Sunday, May 9, 2010
The first game in the series, Halo: Combat Evolved, was overglorified and overmarketed because Microsoft really didn't have any other good games at the launch of their Xbox console in 2001. Halo had a few original ideas, but was basically a straightforward game. It's mostly "run from Point A to Point B whilst shooting all the aliens along the way." It was also somewhat simplified for the console-gaming crowd. "Dumbed down," one might say. For someone like me, a kid who played first-person shooters on the PC, playing Halo was taking two steps down in quality from what I was used to. I hated it, and was constantly frustrated by the fact that nearly all of my friends were obsessed with it.
Then Halo 2 was announced. They showed a new trailer of the game, which looked really, really fun. I was actually getting very excited. The general consensus among gamers was that Halo 2 would be the greatest single achievement in human history. Then it came out, and it was... well, it was more Halo. It didn't exactly fix any of the previous game's problems, and it didn't really make me like it a whole lot more. Fortunately, by this point, I had played enough of the Halo games (at friends' houses) to actually get pretty good at them, so I could have fun with the game.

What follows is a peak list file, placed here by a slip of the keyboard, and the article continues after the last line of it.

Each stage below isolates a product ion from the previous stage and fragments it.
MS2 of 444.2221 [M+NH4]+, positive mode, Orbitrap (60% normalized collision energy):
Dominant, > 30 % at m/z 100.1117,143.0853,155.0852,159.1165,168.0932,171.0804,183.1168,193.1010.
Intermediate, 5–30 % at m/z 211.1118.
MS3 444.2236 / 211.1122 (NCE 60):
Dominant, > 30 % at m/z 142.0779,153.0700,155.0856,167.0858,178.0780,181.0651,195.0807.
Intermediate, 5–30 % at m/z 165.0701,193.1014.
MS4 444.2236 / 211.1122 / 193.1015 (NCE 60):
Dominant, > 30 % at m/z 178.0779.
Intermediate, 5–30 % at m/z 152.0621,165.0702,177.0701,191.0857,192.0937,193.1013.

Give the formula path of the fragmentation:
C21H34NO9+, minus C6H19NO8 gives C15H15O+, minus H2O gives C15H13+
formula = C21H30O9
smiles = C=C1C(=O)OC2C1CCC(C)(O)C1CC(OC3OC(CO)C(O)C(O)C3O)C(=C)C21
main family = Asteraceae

By the time Halo 3 rolled around, most of my Halo-playing friends were gone, so I was left to myself as far as that game went. I loved it. Really. Something about the way they'd balanced the overall gameplay and enhanced the visuals made it much more fun to play than its predecessors. The multiplayer was even better than before, and I really enjoyed it.
Then, over time, it started to get less fun. Other games, like Call of Duty: Modern Warfare, started to show all the newer and better ways to make first-person shooters work. In hindsight, Halo 3 wasn't that great after all.
Now, the beta (preview) of the new game, Halo: Reach, is up and running. I got to play it yesterday, and... wow, it's really good.
(the below paragraph may make no sense to the non-Halo-initiated)
Something about the way the game is balanced seems to be much better than before. In the multiplayer for Halo 1-3, the individual player didn't have much of any effect on the overall game, but now, with the addition of the new (somewhat limited) special abilities in each loadout (jetpack, sprint, camo, and shield), it really feels like each person in every game has the ability to turn the tide for his/her team.
Example: last night, I was playing CTF with two of my friends. We each had different abilities (they had jetpack and sprint; I had camo), and assaulted the enemy flag room together. My jetpack guy landed right in front of the door and caught the entire enemy team by surprise, while the sprinter ran alongside him from the ground. The two of them managed to move through the room like a wave, clearing it so that I could sneak behind them (while invisible) to snatch the flag. (random note: the flag now has a one-hit-kill melee attack. FUN. :) ) We managed to use our different strengths to their fullest, and safely got the flag home in plenty of time.
That one match has now convinced me that Halo is now, finally, awesome.